This is built into an abstract class allowing me to pass in an entity type, retrieve the records, and reuse the method irrespective of the entity type; however, I'm also trying to filter out child entities that are marked as deleted (thus the use of EF+).

How can I do this?

EDIT 2: So, I realized I also have Linq.Dynamic.Core (!) in my solution, so I already have access to parsing a LambdaExpression from string. However, the error I get says that IncludeFilter doesn't know which method it's trying to use. (I see in the Object Browser that one uses Expression> and one uses Expression>>. If I could just figure out how to get the IncludeFilter to recognize which method, I think I'd be done! Here's a sample of the code I've rewritten:

string myIncStr = String.Format("x => x.{0}.Where(s => s.deleted.Equals(false)).Where(x => x.MyEntityId.Equals(IncomingId)",includedEntityName);
IEnumerable<MyEntity> result = db.MyEntity.IncludeFilter(System.Linq.Dynamic.Core.DynamicExpressionParser.ParseLambda(typeof(MyChildEntity), myIncStr, null));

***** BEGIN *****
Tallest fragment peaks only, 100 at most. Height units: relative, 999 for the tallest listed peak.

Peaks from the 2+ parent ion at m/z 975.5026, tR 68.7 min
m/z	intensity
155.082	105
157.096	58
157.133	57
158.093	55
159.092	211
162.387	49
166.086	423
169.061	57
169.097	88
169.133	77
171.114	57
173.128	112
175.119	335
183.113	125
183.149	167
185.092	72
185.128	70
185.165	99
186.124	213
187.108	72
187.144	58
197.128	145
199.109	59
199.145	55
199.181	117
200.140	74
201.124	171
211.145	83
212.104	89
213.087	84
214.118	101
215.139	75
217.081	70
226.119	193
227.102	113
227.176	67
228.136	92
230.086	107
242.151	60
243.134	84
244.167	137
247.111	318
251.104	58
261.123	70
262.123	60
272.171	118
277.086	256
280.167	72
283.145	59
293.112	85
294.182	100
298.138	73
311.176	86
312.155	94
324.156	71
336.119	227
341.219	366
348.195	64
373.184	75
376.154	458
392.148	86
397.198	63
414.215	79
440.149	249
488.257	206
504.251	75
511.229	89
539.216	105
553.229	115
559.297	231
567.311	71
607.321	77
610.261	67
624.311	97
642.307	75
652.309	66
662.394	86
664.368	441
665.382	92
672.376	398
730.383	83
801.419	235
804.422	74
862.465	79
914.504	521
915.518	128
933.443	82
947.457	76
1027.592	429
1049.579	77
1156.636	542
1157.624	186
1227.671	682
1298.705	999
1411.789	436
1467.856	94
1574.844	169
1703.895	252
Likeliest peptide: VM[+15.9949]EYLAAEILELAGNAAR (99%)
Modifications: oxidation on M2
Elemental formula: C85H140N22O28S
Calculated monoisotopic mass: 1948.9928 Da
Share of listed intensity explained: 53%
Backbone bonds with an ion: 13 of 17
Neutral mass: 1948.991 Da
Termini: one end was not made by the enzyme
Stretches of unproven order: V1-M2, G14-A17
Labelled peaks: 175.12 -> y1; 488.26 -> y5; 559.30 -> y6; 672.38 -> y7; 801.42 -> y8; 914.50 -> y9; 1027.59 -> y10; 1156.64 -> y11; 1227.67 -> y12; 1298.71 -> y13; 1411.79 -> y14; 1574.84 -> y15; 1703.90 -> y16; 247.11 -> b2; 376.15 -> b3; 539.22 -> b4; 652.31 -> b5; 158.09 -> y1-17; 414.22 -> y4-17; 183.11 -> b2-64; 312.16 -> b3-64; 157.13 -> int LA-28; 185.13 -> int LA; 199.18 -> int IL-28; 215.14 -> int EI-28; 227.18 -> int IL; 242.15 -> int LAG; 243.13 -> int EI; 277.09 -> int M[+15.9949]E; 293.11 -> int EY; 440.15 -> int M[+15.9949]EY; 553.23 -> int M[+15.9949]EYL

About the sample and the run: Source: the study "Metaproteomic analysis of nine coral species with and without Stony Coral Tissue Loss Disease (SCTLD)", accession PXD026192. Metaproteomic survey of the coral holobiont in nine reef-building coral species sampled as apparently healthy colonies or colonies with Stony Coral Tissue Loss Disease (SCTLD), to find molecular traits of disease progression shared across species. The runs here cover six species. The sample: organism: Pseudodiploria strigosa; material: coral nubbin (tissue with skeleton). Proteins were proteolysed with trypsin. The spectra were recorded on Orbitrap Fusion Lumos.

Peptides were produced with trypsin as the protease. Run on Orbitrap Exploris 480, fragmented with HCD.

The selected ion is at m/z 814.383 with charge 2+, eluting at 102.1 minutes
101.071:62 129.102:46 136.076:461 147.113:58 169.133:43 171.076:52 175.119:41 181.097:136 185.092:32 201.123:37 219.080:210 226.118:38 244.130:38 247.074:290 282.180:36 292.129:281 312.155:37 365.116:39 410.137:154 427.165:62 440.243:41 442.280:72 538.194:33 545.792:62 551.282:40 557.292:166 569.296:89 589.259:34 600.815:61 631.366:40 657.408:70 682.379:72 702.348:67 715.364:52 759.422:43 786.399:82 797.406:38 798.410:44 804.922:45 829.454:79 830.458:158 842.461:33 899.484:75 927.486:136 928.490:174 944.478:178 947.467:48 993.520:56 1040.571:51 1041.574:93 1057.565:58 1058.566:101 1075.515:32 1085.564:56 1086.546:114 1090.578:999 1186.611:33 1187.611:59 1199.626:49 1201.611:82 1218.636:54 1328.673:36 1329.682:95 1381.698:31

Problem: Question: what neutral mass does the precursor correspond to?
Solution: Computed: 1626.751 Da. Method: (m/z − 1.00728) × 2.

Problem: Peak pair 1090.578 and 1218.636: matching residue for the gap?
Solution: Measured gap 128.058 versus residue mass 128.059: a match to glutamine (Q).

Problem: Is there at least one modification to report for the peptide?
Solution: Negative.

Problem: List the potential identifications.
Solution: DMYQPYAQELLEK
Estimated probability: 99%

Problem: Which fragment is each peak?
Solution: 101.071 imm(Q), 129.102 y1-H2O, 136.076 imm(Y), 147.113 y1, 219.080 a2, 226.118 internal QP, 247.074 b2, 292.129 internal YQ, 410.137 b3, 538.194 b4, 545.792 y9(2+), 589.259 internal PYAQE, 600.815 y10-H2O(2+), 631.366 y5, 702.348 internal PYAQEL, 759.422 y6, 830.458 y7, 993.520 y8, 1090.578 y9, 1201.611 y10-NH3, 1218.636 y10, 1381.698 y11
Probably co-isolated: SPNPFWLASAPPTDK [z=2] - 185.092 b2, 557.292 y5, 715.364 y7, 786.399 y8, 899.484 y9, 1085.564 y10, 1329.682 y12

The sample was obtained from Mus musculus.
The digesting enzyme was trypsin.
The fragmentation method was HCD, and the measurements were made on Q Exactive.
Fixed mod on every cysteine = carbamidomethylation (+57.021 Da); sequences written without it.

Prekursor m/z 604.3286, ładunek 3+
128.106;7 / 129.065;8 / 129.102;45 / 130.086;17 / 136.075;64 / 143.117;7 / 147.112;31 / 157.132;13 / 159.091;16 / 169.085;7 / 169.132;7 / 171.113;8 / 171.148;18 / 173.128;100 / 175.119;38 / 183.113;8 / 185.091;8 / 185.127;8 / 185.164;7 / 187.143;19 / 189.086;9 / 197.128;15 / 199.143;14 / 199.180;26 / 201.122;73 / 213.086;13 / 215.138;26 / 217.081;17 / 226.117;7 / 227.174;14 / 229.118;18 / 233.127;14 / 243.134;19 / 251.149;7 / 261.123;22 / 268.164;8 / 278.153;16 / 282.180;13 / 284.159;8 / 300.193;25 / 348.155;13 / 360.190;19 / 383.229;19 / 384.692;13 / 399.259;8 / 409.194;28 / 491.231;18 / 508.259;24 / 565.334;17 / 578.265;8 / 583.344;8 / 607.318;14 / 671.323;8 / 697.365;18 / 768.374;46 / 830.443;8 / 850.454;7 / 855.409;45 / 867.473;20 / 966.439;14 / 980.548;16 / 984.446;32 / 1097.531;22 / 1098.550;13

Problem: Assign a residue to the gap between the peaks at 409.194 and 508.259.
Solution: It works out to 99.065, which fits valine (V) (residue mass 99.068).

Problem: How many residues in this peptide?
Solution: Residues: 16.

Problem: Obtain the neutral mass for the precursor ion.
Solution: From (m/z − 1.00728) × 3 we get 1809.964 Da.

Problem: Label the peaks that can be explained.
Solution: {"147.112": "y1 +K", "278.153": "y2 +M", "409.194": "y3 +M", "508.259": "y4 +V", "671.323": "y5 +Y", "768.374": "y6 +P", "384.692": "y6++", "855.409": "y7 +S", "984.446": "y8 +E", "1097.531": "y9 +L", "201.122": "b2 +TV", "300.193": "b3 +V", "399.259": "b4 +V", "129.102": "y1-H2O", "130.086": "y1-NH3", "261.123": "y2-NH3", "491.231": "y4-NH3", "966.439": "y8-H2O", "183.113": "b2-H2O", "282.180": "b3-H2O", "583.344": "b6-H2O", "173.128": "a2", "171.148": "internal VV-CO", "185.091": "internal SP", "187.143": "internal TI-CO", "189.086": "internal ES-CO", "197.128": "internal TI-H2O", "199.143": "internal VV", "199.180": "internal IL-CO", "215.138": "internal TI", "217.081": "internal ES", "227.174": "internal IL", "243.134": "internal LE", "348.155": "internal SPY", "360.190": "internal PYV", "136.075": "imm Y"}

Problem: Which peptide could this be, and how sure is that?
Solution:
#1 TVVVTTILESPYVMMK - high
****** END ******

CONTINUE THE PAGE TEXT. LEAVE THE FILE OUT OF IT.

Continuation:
Is there a way to "force" (for lack of a better term) the IncludeFilter to use one method? Is it by passing a value instead of null in the Parser?

BTW, thanks for your help. Your EFP library is actually excellent.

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Disclaimer: I'm the owner of the project Entity Framework Plus

Yes, it's possible but only if you can specify the generic argument type required by the method explicitly for the QueryFilter (As you mentioned in your comment).

Otherwise, you will need to also call the QueryFilter via the expression to make everything generic.


However, your current expression seems to have some error such as not calling the Where methods.

What you want to achieve is probably something similar to this:

query = query.IncludeFilter(x => x.Childs.Where(y => !y.Deleted));


Disclaimer: I'm the owner of the project Eval-Expression.NET

This library is not free but makes working with a dynamic expression easier and faster.

Once you get used, you can quickly create a dynamic expression in only a few lines as you normally write LINQ. Here is a code that could handle a similar scenario as your:

using System.Collections.Generic;
using System.Data.Entity;
using System.Linq;
using System.Windows.Forms;
using Z.Expressions;

namespace Z.EntityFramework.Plus.Lab.EF6
{
    public partial class Form_Request_IncludeFilter_Dynamic : Form
    {
        public Form_Request_IncludeFilter_Dynamic()
        {
            InitializeComponent();

            // CLEAN
            using (var context = new EntityContext())